The Reel Breakdown

Yahoo! Movies Original: ‘Les Miserables’ star Anne Hathaway calls Hugh Jackman naughty and Russell Crowe wicked

The Reel Breakdown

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Photo: Universal Pictures

Start writing your acceptance speech. "The Dark Knight Rises" star Anne Hathaway, who plays the doomed factory-worker-turned-prostitute Fantine -- and sings her tonsils off -- has hit a very high note. In her supporting turn, Hathaway sings the signature song "I Dreamed a Dream" and brings the audience to tears. She's like musical meat tenderizer -- once the tears start flowing, they don't stop for the rest of the movie. When she called us last Friday afternoon, the newlywed (she wed actor Adam Shulman last September) sounded cheery and warm following a photo shoot:

Thelma Adams: What a year, Anne, Catwoman and Fantine, "The Dark Knight Rises" and "Les Miserables," a popcorn blockbuster and a mega-pop musical. How did you pull this off?

Anne Hathaway: Something like that can only have been unplanned. Both characters are warriors in their own way. In fact, I auditioned for "Les Miz" while I was filming "Batman."

TA: When I was talking to your co-star Eddie Redmayne, who plays the romantic hero Marius, he said he had an 'X Factor' moment during the audition process for "Les Miz." He told me he had "a newfound respect for American 'X Factor' singers as the pressure mounted." Can you identify?

[Related: Russell Crowe hits some high notes as Javert in 'Les Miserables']

AH: My "X Factor" moment came after my audition. I had tried out for three hours with director Tom Hooper and casting agent Nina Gold. And then three months later, I had a very different idea for singing "I Dreamed a Dream." When I performed it for the composers and producer Cameron Mackintosh, I stood facing five chairs at Pinewood Studios. Before I sang, I said, 'Oh no, it's like 'X Factor'! And so they sweetly scattered the chairs. I did the song, and they were immediately responsive. Claude-Michel Schonberg and Alain Boublil had written one of the most iconic songs in musical-theater history. For them to tell me to reimagine it and play with it and go with my ideas, I was blown away by their openness and willingness to share their song with me.

TA: Did playing Fantine take a physical toll on you?

AH: With Selina Kyle in "The Dark Knight Rises," I had to transform myself physically to play Catwoman. With Fantine, I had the same amount of work, but it all focused on one part of my body that's the size of a dime: my vocal chords.

TA: What was it like working with this stellar cast: Hugh Jackman, Russell Crowe, Amanda Seyfried?

AH: I always say, Hugh's naughty, Russell is wicked, and Amanda is the worst. She is such a porcelain potty mouth. There was great camaraderie on set. We all hung out a lot off set. We also bonded by the fact that even though Russell and Hugh had so much experience, we were all doing something for the first time.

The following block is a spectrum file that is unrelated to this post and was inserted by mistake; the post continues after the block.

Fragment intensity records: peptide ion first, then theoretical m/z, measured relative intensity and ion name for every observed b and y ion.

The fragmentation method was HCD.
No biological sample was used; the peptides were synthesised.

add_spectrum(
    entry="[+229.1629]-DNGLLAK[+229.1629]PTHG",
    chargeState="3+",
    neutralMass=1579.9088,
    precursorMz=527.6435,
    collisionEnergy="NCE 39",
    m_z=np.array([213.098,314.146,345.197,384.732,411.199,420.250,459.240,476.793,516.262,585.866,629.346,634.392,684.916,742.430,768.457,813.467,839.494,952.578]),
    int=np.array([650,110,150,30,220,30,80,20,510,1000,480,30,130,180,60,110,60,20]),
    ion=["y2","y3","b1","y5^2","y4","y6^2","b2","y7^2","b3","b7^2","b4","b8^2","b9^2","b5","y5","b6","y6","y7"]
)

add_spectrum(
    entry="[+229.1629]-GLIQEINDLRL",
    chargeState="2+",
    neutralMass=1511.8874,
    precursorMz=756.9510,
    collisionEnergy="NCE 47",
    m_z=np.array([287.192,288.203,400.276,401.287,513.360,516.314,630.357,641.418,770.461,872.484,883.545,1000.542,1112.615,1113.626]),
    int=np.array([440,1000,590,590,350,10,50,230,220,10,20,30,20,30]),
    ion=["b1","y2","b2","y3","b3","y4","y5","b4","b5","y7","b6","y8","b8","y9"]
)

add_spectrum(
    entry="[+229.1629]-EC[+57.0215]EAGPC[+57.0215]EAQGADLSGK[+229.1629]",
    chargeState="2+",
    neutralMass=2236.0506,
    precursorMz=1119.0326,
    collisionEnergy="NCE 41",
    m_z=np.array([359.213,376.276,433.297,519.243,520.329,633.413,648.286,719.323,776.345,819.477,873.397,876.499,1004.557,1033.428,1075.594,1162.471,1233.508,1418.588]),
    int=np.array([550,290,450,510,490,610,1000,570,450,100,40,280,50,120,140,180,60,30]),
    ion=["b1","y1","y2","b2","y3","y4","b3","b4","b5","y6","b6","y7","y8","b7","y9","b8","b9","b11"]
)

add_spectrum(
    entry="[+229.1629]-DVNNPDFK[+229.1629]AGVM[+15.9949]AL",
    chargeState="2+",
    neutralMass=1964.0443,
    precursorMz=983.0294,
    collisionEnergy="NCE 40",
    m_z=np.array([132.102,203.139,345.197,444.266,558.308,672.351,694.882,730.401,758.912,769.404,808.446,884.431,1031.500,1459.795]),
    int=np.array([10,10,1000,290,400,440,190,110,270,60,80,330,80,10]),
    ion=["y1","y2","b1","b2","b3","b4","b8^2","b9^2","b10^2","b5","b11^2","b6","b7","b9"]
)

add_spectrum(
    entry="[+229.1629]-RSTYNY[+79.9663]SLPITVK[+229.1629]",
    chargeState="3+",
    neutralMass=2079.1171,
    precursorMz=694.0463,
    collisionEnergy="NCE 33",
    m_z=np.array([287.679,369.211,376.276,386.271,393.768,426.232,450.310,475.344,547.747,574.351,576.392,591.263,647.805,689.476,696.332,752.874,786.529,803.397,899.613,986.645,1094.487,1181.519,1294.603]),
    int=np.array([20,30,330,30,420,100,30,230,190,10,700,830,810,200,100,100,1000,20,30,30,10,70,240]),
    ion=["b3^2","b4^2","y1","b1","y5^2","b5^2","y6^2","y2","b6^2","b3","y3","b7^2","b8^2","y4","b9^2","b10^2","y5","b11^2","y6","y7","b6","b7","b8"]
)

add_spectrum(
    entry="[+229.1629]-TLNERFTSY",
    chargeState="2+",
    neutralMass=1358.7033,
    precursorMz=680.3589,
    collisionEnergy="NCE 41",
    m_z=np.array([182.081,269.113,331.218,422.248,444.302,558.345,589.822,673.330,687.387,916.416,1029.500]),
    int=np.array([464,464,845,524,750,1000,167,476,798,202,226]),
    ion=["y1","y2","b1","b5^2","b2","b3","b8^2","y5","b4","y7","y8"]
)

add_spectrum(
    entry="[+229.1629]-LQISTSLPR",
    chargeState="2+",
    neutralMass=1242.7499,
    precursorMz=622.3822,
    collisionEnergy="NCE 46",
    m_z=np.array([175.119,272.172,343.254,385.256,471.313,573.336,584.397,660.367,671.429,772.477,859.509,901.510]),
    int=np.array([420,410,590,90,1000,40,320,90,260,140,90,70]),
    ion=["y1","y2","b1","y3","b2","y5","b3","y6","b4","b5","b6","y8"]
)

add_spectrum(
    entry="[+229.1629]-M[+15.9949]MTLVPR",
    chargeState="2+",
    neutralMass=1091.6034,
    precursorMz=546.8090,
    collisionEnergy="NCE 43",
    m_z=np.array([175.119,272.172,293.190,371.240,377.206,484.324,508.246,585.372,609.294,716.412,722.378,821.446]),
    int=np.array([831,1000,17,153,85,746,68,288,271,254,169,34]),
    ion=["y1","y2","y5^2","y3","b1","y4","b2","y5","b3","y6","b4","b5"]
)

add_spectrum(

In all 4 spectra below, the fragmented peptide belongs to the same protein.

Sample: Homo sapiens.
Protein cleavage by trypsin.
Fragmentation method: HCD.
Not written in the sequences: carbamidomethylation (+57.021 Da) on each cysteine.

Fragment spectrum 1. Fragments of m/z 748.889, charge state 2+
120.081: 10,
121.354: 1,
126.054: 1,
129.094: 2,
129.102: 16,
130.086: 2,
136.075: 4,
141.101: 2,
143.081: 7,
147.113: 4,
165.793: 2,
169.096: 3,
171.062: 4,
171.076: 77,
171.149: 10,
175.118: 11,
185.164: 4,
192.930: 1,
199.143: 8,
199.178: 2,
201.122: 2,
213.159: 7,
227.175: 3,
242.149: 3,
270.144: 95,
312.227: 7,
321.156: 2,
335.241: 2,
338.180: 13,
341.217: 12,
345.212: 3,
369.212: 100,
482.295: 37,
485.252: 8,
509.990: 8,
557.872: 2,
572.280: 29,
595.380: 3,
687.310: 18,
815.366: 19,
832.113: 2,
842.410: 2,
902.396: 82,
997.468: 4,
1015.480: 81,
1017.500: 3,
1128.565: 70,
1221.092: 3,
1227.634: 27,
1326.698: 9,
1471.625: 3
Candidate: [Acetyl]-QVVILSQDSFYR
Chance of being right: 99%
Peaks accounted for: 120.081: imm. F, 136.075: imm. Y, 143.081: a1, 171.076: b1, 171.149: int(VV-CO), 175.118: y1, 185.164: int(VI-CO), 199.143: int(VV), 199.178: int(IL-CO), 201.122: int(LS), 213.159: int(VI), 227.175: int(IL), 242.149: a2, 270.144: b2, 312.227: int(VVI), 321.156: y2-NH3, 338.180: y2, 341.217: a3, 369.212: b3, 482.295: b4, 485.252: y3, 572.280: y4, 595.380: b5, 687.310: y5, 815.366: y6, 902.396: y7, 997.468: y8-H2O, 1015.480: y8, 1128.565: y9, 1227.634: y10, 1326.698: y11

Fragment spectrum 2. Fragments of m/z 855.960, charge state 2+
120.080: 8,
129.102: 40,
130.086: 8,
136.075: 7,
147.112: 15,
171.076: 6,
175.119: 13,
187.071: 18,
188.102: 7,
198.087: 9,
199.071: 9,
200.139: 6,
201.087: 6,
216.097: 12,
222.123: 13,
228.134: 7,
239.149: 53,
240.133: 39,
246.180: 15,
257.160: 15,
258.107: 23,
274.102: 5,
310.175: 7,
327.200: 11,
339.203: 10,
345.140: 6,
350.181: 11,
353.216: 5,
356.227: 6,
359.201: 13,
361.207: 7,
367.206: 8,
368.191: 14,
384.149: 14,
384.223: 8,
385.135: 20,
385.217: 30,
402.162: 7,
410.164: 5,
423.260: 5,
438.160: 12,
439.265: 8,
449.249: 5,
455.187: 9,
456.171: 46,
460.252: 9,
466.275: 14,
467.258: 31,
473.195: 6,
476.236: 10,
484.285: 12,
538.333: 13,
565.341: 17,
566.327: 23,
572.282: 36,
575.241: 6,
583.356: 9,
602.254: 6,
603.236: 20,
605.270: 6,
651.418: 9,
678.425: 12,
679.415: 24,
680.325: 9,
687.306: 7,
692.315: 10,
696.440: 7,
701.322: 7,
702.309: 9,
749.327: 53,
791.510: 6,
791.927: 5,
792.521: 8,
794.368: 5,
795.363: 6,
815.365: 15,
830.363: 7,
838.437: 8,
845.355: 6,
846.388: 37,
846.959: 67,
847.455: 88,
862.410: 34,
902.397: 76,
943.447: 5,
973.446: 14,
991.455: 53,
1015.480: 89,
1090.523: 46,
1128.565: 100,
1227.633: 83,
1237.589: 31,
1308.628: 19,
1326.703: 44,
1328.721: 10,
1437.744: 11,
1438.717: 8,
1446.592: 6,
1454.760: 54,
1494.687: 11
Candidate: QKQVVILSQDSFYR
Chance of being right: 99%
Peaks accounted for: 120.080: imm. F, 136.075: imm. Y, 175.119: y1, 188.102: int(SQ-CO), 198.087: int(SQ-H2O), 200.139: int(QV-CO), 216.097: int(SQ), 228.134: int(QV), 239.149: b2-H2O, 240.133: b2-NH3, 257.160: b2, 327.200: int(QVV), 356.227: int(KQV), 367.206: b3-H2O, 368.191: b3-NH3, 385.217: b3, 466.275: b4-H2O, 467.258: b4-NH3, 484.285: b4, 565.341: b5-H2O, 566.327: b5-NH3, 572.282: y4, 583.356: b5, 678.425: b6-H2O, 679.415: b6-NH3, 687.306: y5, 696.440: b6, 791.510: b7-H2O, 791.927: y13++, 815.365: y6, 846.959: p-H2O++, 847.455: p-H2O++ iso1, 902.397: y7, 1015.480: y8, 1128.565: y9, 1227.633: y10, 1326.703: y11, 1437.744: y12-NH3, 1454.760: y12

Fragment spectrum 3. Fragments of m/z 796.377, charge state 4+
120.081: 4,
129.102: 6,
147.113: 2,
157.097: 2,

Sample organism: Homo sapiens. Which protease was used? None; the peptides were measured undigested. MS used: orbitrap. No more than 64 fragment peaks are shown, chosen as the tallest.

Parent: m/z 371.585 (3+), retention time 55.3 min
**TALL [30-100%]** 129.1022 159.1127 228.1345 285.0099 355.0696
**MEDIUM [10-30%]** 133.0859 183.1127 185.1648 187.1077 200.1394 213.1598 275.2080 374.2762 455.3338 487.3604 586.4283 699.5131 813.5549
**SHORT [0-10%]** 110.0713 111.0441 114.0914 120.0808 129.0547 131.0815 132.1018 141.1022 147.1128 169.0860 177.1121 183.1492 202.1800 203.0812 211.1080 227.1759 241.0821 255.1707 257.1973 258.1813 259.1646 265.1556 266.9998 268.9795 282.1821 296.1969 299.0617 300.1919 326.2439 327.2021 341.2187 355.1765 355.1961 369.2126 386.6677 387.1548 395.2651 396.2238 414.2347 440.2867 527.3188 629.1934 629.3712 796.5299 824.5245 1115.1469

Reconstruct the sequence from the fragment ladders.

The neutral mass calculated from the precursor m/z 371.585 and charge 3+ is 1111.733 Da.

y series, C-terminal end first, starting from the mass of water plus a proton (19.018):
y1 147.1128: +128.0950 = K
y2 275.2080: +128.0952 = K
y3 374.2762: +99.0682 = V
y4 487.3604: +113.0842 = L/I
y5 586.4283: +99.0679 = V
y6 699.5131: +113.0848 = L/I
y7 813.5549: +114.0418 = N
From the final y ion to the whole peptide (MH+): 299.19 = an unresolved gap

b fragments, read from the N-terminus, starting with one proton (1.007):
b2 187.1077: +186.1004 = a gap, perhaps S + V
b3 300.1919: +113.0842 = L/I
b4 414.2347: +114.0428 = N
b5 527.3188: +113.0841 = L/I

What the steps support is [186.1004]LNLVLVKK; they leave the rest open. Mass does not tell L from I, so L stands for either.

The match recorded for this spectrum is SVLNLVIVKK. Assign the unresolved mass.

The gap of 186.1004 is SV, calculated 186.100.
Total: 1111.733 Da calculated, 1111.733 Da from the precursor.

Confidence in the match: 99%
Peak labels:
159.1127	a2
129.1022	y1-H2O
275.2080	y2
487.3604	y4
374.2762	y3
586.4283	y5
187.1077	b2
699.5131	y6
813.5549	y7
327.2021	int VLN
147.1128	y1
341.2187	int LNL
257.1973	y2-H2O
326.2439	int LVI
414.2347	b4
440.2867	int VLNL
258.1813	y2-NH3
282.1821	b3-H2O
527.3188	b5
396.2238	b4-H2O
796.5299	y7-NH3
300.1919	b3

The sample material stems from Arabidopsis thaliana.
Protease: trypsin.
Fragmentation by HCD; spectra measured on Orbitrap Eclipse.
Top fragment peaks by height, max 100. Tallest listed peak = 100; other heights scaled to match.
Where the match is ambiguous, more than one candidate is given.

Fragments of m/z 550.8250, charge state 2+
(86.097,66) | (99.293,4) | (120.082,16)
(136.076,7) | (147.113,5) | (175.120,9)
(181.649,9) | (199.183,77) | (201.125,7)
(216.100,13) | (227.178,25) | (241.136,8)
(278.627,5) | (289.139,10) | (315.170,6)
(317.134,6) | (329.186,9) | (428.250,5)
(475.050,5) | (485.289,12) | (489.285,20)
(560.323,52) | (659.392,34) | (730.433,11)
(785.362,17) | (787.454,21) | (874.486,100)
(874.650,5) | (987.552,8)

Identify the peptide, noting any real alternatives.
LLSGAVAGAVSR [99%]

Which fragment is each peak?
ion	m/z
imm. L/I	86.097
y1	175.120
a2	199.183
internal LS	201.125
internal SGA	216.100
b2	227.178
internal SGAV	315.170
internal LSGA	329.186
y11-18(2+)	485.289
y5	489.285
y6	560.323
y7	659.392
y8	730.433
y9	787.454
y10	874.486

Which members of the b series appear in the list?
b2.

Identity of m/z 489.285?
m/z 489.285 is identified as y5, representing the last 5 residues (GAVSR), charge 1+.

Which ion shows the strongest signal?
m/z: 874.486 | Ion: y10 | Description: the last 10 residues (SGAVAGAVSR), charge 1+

TA: You mean the live singing, where you had an earpiece playing the music and you sang while you acted instead of lip-syncing to prerecorded vocals?

AH: Yes. Because of the newness of the live singing technique, we were all really open to each other and really invested. If Eddie had a breakthrough with something, then he shared it with us. We became bonded like a theater cast, doing show after show after show, even though every day felt like an opening and a closing. Getting to watch Russell Crowe on set was a master class. I knew Hugh was a wonderful actor and the greatest entertainer living today, but I wasn't prepared for the depth of his dramatic chops. He set the bar for us all. He was absolutely our leader. The two of them inspired each other to step up their game.

[Related: 'Killing Them Softly' writer-director Andrew Dominik on Brad Pitt, President Obama, and the dirty job of killing for hire]

TA: When you were seven, you watched your mother play Fantine in Philadelphia. What do you remember about her performance?

AH: I was very emotional. I felt everything that she was going through so much more intensely because it was my own mother going through it. Part of my connection with this character was because I saw my mother play her. She never seemed like just a character for me. She seemed real. So I took a realistic approach. I didn't want the tears to be broad. I went very deep into my research about sexual slavery and the psychological toll it takes on those women, in part to honor my mother because she made the part so real for me.

TA: If you could do any musical to movie, what would it be? What part would you play?

AH: I'd like to play Bobby in "Company," but I would like it to be about a woman. But that's just because I want to play Bobby. A part of me always hoped to do a musical, but I'd auditioned for a few and I thought it wasn't meant to be. But I was wrong, and it worked out in the most spectacular way possible.

See Anne Hathaway sing in 'Les Miserables':

'Les Miserables' Clip: 'At the End of the Day'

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